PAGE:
This unreflecting exemption of himself from the strictures that he addresses to everyone else produces effects both bizarre and unfortunate, as when (this is in Blessings, Kicks and Curses) he develops a very just and instructive distinction between Walter Scott, prepared to compromise with his public, and Wordsworth, not so prepared; then realises that this is just the distinction that Leavis would have made and, instead of welcoming Leavis as an ally, marks out his distinction from him by talking of his ‘commination and pulpitry’; only to end and cancel out his own argument by a series of comminations more sweeping and prejudiced than Leavis at his worst. The damned include, since Grigson is a Little Englander, ‘the mob of Lowlanders who write in Lallans’ (for Hugh Macdiarmid, as for many others, he has a ferocious aversion that is never explained), and ‘the mob of Welshmen who write in Welsh ...’ At any rate, and oddly enough, France – specifically the France of Ronsard, from whom he translates four poems, two of them very well – gives Grigson what England doesn’t. And yet he seems not to have though through the implications of that affinity. For Ronsard of course conspicuously lacks that painterly eye which Grigson applauds in Raoul Dufy, and all too painstakingly tries to cultivate in his own poems:

To write like the bright sap green
Which lights dry saddening banks
Beside charcoal of hard roads in the spring
(Adding rose madder and a deep sky blue) ...

Ronsard’s tributes to the Loir valley, as Grigson must surely have recognised when he translated them, are wholly poetic or rhetorical – that is to say, linguistic; they owe nothing to the painter’s nice distinctions between the pigments on his palette, nor to a naturalist’s knowledge of just how a swift differs from a swallow. Grigson’s views on the proper language for poetry would, on the other hand, make the poet subservient to both the painter and the naturalist; his notions of just what is involved in naming, and of how signification is achieved in language, are astonishingly naive – with a naiveté which it needed no reading of Franco-American theory, but simply an awareness of what was happening to him when he composed, to reveal to him. For him a word has a meaning, one right meaning and no other; and when someone suggests that the matter is not altogether so simple, ‘What piffle!’ is his comprehensive reply and rebuttal. In this bluff assurance, he is the very voice of that English (not British) Establishment which he would have us believe he has spent his life in challenging.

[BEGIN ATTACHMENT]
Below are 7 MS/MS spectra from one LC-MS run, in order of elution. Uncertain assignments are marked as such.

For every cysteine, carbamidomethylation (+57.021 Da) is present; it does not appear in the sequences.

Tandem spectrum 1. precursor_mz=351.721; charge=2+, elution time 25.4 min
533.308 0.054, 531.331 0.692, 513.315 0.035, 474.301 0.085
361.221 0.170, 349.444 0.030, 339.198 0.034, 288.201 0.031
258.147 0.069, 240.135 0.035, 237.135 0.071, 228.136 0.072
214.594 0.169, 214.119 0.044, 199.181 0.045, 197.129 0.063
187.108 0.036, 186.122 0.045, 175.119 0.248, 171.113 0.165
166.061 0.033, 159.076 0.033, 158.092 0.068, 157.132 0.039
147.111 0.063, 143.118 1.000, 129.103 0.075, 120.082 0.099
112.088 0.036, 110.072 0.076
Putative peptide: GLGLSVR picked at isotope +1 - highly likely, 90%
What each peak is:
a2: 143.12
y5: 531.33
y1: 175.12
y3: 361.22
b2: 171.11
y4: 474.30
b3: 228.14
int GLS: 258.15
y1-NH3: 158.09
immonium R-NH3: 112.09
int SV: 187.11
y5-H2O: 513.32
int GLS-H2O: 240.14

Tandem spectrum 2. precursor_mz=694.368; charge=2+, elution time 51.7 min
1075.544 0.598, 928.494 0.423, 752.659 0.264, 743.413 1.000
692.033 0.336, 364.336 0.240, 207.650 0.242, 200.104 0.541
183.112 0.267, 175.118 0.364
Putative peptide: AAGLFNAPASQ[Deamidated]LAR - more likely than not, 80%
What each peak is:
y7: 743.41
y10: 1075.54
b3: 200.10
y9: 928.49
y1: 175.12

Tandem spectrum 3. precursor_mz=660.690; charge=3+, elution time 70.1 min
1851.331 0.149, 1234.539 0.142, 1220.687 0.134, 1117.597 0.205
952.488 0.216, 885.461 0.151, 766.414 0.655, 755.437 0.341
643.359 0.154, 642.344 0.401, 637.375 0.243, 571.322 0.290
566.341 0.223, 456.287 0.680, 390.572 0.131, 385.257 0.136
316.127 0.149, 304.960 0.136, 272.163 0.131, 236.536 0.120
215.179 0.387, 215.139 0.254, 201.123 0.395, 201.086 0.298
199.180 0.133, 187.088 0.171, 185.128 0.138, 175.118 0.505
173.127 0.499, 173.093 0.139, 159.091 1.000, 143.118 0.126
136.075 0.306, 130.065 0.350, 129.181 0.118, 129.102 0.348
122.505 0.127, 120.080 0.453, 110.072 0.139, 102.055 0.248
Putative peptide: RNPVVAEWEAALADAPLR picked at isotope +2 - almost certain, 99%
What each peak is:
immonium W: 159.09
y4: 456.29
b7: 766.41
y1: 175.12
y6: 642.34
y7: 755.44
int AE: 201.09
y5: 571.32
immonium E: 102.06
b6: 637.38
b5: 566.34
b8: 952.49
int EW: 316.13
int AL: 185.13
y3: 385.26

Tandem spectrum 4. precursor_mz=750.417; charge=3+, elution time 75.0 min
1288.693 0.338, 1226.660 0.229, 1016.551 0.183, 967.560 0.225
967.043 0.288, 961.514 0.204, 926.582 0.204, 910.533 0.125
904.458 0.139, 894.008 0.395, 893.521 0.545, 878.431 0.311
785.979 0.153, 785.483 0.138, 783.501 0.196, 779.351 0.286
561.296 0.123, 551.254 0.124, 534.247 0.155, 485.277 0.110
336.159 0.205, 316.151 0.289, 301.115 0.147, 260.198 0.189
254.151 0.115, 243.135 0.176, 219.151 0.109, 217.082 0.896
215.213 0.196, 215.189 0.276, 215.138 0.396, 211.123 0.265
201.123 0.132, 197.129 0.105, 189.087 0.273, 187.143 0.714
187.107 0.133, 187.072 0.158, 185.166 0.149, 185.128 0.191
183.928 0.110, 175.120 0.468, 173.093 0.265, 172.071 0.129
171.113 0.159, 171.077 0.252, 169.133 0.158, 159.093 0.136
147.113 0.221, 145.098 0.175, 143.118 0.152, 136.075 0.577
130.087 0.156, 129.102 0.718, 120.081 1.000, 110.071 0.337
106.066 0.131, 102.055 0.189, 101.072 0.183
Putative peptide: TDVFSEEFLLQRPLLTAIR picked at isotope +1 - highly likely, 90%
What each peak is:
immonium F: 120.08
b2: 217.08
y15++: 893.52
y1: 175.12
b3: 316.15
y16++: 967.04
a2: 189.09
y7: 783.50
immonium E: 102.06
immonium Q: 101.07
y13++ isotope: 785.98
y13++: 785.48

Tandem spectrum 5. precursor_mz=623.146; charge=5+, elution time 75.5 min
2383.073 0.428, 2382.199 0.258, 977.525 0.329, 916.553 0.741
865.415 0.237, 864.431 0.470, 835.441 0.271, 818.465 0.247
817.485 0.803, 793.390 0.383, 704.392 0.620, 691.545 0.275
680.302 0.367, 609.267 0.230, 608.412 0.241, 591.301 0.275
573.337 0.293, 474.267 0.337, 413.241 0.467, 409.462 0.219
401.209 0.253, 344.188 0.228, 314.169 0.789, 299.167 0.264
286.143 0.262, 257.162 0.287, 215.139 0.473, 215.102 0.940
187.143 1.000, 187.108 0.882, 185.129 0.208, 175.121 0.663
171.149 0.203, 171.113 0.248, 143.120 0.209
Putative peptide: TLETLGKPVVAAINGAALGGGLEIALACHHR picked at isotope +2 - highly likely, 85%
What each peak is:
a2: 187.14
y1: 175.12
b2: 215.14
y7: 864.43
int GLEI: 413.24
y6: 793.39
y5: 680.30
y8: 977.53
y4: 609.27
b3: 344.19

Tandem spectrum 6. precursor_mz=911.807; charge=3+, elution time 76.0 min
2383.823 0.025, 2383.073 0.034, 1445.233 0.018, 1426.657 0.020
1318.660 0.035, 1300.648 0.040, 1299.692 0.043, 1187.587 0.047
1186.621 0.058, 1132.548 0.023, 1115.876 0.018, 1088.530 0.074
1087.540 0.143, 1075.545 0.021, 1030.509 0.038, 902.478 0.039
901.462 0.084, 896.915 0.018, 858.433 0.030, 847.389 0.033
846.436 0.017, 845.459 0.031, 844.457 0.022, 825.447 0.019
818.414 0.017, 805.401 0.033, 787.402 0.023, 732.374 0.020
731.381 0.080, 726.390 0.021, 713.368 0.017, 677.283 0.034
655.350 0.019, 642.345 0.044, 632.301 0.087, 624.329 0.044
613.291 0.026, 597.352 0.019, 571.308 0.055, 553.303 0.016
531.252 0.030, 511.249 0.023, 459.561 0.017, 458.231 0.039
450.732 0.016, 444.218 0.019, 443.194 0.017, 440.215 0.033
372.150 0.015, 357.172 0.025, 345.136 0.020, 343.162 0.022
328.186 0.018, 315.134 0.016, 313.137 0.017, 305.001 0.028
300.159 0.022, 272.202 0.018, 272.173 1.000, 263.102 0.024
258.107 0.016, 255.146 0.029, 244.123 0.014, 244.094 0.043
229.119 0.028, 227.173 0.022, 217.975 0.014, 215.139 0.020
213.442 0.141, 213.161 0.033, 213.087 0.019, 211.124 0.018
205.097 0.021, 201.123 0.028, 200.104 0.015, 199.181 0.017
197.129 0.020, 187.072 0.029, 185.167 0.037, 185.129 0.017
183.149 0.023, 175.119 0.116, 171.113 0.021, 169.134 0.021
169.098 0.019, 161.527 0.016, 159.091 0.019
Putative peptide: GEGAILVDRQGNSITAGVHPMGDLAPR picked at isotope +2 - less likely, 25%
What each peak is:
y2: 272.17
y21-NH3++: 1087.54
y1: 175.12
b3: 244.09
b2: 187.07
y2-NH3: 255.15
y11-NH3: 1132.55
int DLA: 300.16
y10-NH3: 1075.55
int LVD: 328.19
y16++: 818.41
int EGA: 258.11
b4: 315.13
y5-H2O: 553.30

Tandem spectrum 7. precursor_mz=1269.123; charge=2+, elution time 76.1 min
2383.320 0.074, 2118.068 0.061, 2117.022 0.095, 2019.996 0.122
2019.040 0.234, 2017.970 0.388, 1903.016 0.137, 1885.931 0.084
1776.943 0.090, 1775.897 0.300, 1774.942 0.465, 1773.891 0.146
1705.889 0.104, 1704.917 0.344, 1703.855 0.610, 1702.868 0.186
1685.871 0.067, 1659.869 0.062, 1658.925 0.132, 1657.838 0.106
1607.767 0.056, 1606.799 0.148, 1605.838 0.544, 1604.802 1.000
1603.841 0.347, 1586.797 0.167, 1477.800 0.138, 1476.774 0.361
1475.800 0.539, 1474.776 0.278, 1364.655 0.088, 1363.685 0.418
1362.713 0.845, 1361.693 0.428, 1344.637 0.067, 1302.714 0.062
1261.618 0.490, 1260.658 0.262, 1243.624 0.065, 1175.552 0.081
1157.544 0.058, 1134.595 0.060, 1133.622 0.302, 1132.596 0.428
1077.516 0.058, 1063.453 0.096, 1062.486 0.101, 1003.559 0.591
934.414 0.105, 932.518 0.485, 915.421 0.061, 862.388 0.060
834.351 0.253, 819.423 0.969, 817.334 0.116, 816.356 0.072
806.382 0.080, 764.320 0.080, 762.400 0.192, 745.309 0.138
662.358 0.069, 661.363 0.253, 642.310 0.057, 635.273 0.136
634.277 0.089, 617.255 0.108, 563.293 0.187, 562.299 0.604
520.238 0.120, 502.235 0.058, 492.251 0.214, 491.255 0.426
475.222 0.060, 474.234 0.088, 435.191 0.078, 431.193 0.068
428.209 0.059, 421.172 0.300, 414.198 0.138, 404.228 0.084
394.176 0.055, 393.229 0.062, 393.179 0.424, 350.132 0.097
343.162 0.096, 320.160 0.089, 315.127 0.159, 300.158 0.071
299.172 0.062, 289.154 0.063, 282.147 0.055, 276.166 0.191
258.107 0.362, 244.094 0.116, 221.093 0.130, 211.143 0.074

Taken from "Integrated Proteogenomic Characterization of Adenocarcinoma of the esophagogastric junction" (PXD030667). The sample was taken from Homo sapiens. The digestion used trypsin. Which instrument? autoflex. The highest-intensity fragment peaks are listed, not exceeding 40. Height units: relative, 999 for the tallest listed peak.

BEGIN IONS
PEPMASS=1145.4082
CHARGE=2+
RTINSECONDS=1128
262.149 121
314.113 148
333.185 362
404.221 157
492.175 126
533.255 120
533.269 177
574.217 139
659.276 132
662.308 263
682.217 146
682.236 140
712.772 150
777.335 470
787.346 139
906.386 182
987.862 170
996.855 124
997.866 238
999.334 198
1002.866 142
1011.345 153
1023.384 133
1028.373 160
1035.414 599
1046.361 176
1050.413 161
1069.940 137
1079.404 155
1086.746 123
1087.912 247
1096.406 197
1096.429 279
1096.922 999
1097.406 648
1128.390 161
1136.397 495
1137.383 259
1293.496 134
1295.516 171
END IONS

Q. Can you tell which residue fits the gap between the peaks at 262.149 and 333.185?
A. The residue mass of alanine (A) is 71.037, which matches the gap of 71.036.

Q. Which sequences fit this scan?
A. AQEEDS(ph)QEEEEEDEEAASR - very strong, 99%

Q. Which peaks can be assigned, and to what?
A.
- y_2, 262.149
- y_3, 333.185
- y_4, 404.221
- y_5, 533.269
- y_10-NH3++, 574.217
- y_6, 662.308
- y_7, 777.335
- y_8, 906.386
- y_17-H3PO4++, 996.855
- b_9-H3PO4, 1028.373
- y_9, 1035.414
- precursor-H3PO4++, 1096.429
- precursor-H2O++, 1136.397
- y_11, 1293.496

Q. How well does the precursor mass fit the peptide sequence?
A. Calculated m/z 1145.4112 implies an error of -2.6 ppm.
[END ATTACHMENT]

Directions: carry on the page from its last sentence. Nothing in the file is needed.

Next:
He is too old to change now. And rather plainly these books appearing all at once represent a generous attempt by Grigson’s publishers (who are ill-served by their proofreaders) to claim for him what he supposedly deserves, as an intransigent and uncompromising ‘loner’. It is ill-natured, and serves no purpose, to suggest that his too much cherished image of himself as ‘loner’ is precisely what has prevented him from growing significantly between 1939 and 1982. Instead, let it be said that in his work of the early 1970s the Epistle after reading City without Walls, though it is pre-eminent, does not stand alone. Among other poems of that time which transcend in practice the deficiencies of the theory behind them, are these: ‘Short History of Old Art’, ‘Perhaps So’, two translations from Victor Hugo, ‘The Dying of a Long Lost Lover’, ‘Hill of the Bees’, ‘A Myth Enacted’, ‘Slow Bell from the High Hill’, ‘John Hunter’s Canal’, ‘The Lawn of Trees and Rocks’, ‘Quelle Histoire’, and (an unusual exertion of sympathy) ‘Dulled Son of Man’.